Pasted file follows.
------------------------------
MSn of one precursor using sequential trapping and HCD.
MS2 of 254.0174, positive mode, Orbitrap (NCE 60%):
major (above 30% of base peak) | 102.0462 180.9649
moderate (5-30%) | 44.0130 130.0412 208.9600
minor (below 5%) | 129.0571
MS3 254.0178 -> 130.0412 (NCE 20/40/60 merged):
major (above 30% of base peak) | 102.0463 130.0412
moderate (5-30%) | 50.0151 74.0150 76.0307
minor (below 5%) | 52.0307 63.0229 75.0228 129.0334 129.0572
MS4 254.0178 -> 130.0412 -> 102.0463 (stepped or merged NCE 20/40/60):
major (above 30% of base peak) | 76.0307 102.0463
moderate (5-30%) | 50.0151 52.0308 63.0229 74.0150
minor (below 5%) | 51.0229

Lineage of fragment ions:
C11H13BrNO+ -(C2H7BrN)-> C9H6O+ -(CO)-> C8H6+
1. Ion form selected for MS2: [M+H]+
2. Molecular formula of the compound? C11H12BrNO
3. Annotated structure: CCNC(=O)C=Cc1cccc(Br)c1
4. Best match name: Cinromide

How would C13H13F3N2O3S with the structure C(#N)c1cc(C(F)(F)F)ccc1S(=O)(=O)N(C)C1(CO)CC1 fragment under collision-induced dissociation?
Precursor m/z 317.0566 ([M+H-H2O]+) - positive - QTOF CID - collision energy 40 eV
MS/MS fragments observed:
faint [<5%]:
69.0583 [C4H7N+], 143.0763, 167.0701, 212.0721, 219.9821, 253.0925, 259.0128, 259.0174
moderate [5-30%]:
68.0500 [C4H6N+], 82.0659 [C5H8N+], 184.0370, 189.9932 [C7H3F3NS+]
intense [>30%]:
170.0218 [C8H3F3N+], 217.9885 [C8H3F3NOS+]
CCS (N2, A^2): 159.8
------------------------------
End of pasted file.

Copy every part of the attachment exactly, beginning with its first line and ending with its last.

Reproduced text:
MSn of one precursor using sequential trapping and HCD.
MS2 of 254.0174, positive mode, Orbitrap (NCE 60%):
major (above 30% of base peak) | 102.0462 180.9649
moderate (5-30%) | 44.0130 130.0412 208.9600
minor (below 5%) | 129.0571
MS3 254.0178 -> 130.0412 (NCE 20/40/60 merged):
major (above 30% of base peak) | 102.0463 130.0412
moderate (5-30%) | 50.0151 74.0150 76.0307
minor (below 5%) | 52.0307 63.0229 75.0228 129.0334 129.0572
MS4 254.0178 -> 130.0412 -> 102.0463 (stepped or merged NCE 20/40/60):
major (above 30% of base peak) | 76.0307 102.0463
moderate (5-30%) | 50.0151 52.0308 63.0229 74.0150
minor (below 5%) | 51.0229

Lineage of fragment ions:
C11H13BrNO+ -(C2H7BrN)-> C9H6O+ -(CO)-> C8H6+
1. Ion form selected for MS2: [M+H]+
2. Molecular formula of the compound? C11H12BrNO
3. Annotated structure: CCNC(=O)C=Cc1cccc(Br)c1
4. Best match name: Cinromide

How would C13H13F3N2O3S with the structure C(#N)c1cc(C(F)(F)F)ccc1S(=O)(=O)N(C)C1(CO)CC1 fragment under collision-induced dissociation?
Precursor m/z 317.0566 ([M+H-H2O]+) - positive - QTOF CID - collision energy 40 eV
MS/MS fragments observed:
faint [<5%]:
69.0583 [C4H7N+], 143.0763, 167.0701, 212.0721, 219.9821, 253.0925, 259.0128, 259.0174
moderate [5-30%]:
68.0500 [C4H6N+], 82.0659 [C5H8N+], 184.0370, 189.9932 [C7H3F3NS+]
intense [>30%]:
170.0218 [C8H3F3N+], 217.9885 [C8H3F3NOS+]
CCS (N2, A^2): 159.8